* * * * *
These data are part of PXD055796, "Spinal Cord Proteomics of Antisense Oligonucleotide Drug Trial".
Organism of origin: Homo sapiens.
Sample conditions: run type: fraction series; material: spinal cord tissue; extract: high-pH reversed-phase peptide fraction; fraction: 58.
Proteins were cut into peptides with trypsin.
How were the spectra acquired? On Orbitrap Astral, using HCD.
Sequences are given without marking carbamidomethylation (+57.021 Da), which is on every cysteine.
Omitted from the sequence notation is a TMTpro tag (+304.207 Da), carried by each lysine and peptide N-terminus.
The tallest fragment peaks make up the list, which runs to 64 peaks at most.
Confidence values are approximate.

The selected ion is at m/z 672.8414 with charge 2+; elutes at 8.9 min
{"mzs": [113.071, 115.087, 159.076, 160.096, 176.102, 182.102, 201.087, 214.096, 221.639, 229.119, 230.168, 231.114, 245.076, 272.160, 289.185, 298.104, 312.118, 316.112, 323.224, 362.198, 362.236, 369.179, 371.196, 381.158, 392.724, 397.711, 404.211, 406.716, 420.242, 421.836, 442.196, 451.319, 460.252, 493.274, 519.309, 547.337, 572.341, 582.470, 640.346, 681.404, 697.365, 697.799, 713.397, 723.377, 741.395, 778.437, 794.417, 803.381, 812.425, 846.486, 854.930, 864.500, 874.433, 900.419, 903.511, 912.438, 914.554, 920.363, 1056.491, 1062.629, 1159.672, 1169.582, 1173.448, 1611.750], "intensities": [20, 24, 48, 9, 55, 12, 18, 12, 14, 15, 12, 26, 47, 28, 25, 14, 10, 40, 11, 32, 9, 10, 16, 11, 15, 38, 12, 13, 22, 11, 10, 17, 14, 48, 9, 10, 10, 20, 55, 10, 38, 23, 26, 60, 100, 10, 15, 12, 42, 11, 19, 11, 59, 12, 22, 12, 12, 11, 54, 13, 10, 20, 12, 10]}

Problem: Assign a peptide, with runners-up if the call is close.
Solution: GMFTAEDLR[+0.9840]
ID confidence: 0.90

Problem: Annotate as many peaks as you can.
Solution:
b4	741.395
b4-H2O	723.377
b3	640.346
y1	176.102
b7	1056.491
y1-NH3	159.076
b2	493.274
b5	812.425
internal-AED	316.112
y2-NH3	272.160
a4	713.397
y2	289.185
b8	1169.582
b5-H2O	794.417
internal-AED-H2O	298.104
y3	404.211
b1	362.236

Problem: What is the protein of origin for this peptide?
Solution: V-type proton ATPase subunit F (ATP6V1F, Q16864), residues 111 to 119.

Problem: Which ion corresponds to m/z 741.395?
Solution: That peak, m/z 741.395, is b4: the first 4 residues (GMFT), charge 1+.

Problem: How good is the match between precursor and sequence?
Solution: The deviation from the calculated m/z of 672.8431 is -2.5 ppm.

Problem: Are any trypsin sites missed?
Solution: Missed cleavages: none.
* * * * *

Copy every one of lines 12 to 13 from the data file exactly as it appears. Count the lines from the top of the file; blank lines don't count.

Problem: Assign a peptide, with runners-up if the call is close.
Solution: GMFTAEDLR[+0.9840]